Phillies' September slide continues as Nola struggles and offense fizzles


CHICAGO -- Just when you thought it was going to be a September to remember for Aaron Nola, the old demons surfaced again.

One bad inning. One bad loss.

Make that one very bad 4-2 loss to the Chicago Cubs at Wrigley Field on Wednesday night for a Phillies team that is struggling so badly to lock down its first playoff berth in a decade that you now have to wonder if they can do it at all.

The Phils have lost nine of their last 12 and their hold of the final NL wild-card spot is down to a half-game.

Not exactly what you'd call a finishing kick as they've fallen to 10-13 in September with eight games remaining.

Nola was tagged for four runs in the bottom of the fifth inning, but that was only part of the reason the Phillies lost.

The offense has generated just three runs in losing back-to-back nights to the Cubs. In this latest loss, the Phillies went 2 for 16 with runners in scoring position and left 12 men on base.

Is the pressure of the playoff race getting the best of these hitters?

"I don't know," manager Rob Thomson said. "I think they're trying to do too much at times. I'm not sure if that's pressure, but I think there's other times during the season when they try to do too much. We're getting a lot of baserunners. We just didn't come through with the big hit. We've had stretches like that before. We'll come out of it.

"We have to fight through this and keep moving forward and that's what this group usually does. We'll just stay positive, keep it simple and get back to basics. When we're at the plate, get good pitches to hit and use the whole field.

"Hitting with runners in scoring position, we are the best in the league (an MLB-best .274 entering Wednesday) over the course of the year. We're just not doing it right now, but my sense is we will."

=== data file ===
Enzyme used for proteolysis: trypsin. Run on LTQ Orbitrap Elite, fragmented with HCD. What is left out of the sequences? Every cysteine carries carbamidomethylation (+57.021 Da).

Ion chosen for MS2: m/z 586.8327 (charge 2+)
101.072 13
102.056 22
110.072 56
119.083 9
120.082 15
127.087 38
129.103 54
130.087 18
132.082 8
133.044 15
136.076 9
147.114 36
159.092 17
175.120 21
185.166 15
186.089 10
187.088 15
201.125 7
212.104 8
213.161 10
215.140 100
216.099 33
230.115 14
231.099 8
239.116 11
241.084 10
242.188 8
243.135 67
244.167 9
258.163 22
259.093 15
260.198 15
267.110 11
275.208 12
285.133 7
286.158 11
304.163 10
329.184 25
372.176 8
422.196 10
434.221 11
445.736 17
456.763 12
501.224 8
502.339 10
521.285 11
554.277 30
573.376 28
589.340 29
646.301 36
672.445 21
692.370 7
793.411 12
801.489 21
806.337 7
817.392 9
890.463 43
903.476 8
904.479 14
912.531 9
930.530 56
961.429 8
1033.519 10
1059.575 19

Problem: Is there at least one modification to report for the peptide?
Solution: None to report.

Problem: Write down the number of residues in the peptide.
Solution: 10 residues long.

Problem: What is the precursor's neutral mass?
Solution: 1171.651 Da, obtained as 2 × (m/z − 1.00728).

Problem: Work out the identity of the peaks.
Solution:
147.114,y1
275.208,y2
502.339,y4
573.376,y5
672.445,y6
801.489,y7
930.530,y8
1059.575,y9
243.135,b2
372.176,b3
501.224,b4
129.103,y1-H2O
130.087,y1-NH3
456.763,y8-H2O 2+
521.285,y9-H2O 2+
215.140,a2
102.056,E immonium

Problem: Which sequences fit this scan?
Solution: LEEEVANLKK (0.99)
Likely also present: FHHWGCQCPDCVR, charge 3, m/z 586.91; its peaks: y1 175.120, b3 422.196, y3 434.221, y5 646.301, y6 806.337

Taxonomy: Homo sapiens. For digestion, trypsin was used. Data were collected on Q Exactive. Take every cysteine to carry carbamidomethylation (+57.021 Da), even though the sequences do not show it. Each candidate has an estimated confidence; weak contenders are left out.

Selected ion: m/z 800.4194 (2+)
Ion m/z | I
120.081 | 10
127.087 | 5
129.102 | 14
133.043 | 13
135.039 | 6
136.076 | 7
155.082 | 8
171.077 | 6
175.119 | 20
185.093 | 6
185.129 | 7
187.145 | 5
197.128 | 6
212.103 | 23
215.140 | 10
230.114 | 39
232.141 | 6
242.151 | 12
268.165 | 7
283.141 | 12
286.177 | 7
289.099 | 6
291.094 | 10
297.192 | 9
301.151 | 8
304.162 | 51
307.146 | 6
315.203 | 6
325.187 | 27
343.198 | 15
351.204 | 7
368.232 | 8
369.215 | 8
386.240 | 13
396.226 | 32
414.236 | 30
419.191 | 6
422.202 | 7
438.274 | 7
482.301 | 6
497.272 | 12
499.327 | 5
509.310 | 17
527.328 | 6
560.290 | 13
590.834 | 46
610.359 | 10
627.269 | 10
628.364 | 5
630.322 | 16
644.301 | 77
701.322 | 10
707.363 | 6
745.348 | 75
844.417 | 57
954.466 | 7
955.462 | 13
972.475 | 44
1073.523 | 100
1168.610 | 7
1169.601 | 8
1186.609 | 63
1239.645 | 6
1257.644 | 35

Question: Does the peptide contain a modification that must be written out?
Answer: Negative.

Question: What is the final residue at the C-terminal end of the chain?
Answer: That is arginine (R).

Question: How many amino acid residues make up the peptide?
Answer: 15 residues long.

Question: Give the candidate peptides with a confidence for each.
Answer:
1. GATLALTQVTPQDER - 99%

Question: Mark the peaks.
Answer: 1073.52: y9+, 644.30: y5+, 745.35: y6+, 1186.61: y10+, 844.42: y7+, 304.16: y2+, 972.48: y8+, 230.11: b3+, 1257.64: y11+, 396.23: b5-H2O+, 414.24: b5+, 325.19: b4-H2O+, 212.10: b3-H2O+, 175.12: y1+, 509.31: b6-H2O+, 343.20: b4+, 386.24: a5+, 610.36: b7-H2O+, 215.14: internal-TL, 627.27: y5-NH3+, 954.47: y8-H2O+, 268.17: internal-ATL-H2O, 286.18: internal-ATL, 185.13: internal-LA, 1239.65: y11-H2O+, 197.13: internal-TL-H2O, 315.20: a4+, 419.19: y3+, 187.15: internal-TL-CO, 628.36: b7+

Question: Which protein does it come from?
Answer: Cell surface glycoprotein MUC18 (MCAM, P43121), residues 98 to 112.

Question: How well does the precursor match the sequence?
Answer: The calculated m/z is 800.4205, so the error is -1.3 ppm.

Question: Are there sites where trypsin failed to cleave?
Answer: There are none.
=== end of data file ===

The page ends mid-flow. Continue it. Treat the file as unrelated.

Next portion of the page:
A pair of Cubs rookies took it to the Phils on Wednesday night.

In just his third big-league start, right-hander Hayden Wesneski held the Phillies to a run over five-plus innings. Christopher Morel's three-run homer in the fifth was the game's big blow.

Nola has had some well-documented problems in Septembers past. He had a 6.19 ERA in six starts last September and a 6.51 ERA in five starts in September 2019.

He appeared to be well on his way to rewriting the script this September. He had allowed just five runs in 21⅔ in his first four starts this September and opened Wednesday's game with four scoreless innings before the Cubs sent nine men to the plate and scored four times in the fifth. In the inning, a potential double play went unturned and Nola hit a batter. With one out, he tried to ride a full-count fastball by Morel and the rookie buggy-whipped it over the left-field wall to break a 1-1 tie.

"I got him to swing and miss (at a fastball) on 3-1 so I was all-in to throw it again," Nola said. "I just missed location.

"It's frustrating. I felt good but that fifth inning just got away from me."

Morel, 23, is becoming a notable Phillies killer. In five games against the Phillies this season, he has three doubles, two homers and seven RBIs. Morel belted a solo homer against Zack Wheeler to help the Cubs beat the Phillies, 2-1, on Tuesday night.

The Cubs, playing out the string at 69-86, have beaten the Phillies in all five meetings between the teams this season. They are the new Miami Marlins, wreaking havoc on the Phillies' playoff chances.

The Phillies and Cubs close out their season series on Thursday afternoon. Another Phillies loss would leave them tied with the Brewers for the final NL wild-card spot with a week to go. The Phils do hold a tiebreaker over the Brewers but the champagne would taste pretty flat if that was their entry into the postseason.

The Phillies have not had a winning September since 2017. They have suffered some ugly late September collapses as their playoff drought reached a decade last year.

Last season, the Phillies lost six of their final seven.

In 2020, they lost seven of their final eight.

In 2019, they lost nine of their final 12.

In 2018, they lost nine of their final 11.

The pattern is continuing this September. The Phils have eight games to stop it and save their season.

"We didn't get it done today," Kyle Schwarber said. "We have to learn from it and try to win tomorrow.

"Obviously, we're not happy with what's going on. We want to score runs. The biggest thing is we have to stay positive. Just because we're down to the last road trip and pushing for a wild-card spot, we can't let those thoughts creep into our head. We have to have the same thought process we've had all year. Fight, scratch and claw to win a baseball game. Don't look too far ahead. This is a hard game and if you don't enjoy these times, it makes it a lot harder. Just go out there and try to have fun like it's opening day or the middle of July."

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